xi. 2, was of noble life;
xi. 3, the Master got no help from him;
xi. 6, was fond of learning;
xi. 7, dies: his father asks for the Master’s carriage;
xi. 8, dies: the Master says, I am undone;
xi. 9, dies: the Master overcome by grief;
xi. 10, the disciples bury him in state;
xi. 18, is almost faultless;
xi. 22, would not brave death whilst his Master lives;
xii. 1, asks what is love;
xv. 10, asks how to rule a kingdom.

_Yi_, xiv. 6, a famous archer of the Hsia dynasty, who slew the
emperor and usurped his throne, but was afterwards killed in
his turn.

_Yi_, iii. 24, a small town on the borders of Wei: the warden says
Confucius is a warning bell.

_Yi-yi_, xviii. 8, lived in hiding, but gave the rein to his tongue.

_Yi-yin_, xii. 22 (and _note_), made minister, and evil vanished.

_Yin_ dynasty (2205-1766 B.C.), also called Shang, ii. 23, iii. 9, 21,
viii. 20, xv. 10, xviii. 1.

_Yu_, the name of Tzu-lu, whom see.

_Yu Jo_, a disciple of Confucius, style Tzu-jo, sometimes called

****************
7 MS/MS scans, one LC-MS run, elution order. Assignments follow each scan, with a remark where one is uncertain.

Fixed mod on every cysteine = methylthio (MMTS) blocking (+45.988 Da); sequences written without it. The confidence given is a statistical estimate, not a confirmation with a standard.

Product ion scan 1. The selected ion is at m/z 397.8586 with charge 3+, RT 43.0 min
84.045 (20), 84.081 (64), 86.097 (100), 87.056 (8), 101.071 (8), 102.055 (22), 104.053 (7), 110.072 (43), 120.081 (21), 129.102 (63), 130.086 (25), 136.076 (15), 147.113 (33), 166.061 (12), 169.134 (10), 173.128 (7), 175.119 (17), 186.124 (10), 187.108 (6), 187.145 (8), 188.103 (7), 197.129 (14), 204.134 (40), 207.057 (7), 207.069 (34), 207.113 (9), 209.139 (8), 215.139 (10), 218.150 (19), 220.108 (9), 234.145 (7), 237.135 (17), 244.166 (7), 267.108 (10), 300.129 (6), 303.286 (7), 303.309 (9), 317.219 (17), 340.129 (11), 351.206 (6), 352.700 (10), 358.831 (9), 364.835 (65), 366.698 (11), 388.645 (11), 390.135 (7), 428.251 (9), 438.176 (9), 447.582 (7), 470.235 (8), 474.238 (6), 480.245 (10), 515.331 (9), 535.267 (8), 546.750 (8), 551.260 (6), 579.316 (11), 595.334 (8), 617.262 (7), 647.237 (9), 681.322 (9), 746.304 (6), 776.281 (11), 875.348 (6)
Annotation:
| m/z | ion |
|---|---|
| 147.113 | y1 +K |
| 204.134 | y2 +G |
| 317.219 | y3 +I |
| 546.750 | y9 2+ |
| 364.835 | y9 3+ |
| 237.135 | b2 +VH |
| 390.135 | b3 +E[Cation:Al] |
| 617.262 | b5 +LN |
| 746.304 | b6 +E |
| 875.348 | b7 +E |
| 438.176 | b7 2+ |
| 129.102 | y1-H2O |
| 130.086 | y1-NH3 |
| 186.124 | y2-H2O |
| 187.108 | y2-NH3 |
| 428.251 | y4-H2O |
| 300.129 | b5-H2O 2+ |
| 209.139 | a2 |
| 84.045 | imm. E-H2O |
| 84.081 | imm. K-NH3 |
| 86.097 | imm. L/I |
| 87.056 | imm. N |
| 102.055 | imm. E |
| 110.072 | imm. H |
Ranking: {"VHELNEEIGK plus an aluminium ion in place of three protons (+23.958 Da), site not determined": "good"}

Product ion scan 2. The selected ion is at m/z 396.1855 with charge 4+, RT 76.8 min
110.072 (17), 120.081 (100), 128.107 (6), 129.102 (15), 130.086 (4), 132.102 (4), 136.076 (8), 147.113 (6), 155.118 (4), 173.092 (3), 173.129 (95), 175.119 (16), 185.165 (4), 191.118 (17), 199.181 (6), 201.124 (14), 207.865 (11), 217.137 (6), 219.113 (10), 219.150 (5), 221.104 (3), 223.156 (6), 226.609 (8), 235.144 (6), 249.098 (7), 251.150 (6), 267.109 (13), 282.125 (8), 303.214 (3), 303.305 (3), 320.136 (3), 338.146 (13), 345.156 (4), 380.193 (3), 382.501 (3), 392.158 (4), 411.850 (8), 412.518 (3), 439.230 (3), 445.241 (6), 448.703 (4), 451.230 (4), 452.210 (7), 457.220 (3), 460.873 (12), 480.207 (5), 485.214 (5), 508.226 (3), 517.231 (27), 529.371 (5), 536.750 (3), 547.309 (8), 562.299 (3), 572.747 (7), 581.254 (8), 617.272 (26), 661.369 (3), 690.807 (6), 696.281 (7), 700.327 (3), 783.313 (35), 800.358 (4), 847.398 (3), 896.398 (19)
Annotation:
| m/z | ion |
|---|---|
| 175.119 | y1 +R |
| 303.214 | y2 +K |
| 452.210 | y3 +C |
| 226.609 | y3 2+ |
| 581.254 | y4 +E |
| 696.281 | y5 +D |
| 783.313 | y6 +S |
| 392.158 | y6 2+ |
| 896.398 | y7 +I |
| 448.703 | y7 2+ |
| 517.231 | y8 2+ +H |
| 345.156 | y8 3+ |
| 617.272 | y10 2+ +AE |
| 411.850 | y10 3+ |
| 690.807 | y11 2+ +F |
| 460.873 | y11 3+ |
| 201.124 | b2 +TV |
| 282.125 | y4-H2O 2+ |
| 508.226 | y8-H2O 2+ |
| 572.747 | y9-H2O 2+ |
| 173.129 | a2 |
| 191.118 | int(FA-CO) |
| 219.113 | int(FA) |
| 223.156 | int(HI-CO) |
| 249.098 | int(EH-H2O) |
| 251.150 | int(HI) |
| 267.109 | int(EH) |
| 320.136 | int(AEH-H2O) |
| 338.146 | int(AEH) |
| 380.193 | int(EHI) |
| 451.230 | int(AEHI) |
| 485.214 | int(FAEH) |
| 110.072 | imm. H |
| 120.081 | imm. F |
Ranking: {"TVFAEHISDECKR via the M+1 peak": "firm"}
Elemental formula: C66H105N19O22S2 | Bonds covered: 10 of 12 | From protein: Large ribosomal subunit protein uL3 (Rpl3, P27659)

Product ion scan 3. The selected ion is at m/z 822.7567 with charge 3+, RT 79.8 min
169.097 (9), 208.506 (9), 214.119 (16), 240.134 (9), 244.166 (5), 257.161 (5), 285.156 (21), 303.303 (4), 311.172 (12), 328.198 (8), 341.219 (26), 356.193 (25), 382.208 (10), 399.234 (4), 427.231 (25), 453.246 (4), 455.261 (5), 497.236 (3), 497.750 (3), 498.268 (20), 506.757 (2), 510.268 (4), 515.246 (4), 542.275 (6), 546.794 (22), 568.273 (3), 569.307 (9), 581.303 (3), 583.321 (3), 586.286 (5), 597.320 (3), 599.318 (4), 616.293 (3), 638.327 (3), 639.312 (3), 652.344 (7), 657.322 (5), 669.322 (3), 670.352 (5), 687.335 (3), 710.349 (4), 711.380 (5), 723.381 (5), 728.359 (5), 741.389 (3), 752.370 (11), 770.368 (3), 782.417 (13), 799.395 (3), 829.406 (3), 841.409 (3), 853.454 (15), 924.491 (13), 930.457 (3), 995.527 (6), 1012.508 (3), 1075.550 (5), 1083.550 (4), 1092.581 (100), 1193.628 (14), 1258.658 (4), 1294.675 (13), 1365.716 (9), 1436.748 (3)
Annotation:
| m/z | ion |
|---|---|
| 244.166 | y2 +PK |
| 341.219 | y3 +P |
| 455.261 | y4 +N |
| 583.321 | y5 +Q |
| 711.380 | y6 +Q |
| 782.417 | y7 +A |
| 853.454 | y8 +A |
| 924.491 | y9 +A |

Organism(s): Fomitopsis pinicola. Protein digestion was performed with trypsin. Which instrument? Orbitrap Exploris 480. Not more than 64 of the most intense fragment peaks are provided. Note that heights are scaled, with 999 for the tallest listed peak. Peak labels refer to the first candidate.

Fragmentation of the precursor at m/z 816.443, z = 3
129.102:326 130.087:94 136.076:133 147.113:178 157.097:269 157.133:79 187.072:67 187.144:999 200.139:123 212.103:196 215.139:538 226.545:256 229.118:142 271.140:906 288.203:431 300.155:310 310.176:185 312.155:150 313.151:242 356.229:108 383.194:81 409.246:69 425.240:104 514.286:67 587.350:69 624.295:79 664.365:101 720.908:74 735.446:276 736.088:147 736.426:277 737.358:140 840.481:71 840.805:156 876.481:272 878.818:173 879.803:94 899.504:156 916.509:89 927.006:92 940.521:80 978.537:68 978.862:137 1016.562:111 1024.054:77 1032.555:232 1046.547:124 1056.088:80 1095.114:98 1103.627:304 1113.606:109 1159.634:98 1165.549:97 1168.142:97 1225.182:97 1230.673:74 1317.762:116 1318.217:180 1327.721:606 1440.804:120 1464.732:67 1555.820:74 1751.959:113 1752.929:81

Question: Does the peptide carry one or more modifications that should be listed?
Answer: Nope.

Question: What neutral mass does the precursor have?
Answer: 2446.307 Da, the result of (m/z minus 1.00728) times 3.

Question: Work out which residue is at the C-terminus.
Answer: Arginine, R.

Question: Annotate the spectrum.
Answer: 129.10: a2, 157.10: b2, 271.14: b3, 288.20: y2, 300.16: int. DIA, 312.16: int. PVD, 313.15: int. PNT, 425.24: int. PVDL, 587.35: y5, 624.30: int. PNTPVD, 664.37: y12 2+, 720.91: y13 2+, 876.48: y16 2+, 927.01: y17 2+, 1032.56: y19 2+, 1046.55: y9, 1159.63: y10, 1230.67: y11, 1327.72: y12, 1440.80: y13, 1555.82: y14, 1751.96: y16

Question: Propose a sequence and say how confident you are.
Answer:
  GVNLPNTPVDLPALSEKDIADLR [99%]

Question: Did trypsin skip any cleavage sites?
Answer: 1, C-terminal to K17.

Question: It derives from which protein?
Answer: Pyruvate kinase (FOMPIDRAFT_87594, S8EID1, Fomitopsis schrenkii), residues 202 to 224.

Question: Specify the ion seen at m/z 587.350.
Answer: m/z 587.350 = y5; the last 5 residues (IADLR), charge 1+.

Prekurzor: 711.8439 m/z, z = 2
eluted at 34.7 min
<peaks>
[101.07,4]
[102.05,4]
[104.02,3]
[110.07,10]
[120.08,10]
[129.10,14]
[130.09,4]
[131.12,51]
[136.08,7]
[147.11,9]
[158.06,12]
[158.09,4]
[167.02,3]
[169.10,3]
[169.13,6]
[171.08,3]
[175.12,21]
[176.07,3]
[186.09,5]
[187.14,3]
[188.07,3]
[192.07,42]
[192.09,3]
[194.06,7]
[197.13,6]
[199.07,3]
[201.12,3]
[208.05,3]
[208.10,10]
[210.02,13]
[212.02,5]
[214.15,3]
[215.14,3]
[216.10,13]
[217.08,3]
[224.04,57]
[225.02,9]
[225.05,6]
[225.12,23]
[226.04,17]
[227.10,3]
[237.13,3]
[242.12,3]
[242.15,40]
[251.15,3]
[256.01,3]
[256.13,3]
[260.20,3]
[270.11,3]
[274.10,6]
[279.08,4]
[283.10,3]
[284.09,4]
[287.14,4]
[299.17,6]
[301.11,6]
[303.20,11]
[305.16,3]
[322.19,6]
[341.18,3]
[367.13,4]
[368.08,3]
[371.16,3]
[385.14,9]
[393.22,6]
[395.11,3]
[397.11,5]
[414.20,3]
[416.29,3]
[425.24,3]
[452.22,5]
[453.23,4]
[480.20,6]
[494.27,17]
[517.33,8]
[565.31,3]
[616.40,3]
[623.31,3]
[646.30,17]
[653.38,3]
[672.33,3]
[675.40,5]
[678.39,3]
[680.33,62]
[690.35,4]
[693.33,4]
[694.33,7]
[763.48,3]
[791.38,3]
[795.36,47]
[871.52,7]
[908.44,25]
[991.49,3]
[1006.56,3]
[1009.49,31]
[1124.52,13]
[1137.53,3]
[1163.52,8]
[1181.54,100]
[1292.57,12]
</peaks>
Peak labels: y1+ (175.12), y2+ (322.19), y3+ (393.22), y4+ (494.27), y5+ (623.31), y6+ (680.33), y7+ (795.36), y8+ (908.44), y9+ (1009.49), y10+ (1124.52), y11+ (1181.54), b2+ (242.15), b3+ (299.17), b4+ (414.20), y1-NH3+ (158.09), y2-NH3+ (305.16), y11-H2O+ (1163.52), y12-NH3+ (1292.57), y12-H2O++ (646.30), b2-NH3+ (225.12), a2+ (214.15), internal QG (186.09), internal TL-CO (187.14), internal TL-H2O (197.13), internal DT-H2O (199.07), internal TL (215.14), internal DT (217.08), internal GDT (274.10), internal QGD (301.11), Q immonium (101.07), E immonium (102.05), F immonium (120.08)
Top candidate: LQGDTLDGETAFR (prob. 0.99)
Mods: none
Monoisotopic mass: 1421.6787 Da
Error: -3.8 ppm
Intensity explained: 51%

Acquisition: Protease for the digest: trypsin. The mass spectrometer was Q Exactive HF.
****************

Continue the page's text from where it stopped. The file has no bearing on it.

Yu-tzu, the philosopher Yu, born 520 B.C.;
i. 2, says that to be a good son is the root of love;
i. 12, says courtesy consists in ease;
i. 13, says if promises hug the right, word can be kept;
xii. 9, tells Duke Ai to tithe the people.

_Yu-tzu_: _see_ Yu Jo.

_Yung_, v. 4: _see_ Chung-kung.

_Yü_, viii. 20, the dynastic title of Shun, whom see.

_Yü_, xv. 6, a minister of Wei, his straightness.

_Yü_, xvii. 21 = Tsai Wo.

_Yü_, an ancient emperor (reigned 2205-2197 B.C.), founder of the Hsia
dynasty, chosen by Shun as his successor;
viii. 18, he swayed the world and made light of it;
viii. 21, no flaw in him;
xiv. 6, toiled at his crops and won the world;
xx. 1, his instructions on coming to the throne.

_Yü-chung_, the younger brother of T’ai-po. He accompanied him in his
flight to the wild tribes of Wu (the country round Shanghai), in
order to let the third brother come to the throne, and succeeded
T’ai-po as ruler of that people;
xviii. 8, lived in hiding, but gave the rein to his tongue.

_Yüan Jang_, an old, eccentric acquaintance of Confucius;
xiv. 46, awaits the Master squatting.

_Yüan Ssu_, a disciple of Confucius, name Yüan Hsien, style Tzu-ssu,
born 516 B.C.;
vi. 3, refuses his pay as governor;
xiv. 1, asks what is shame.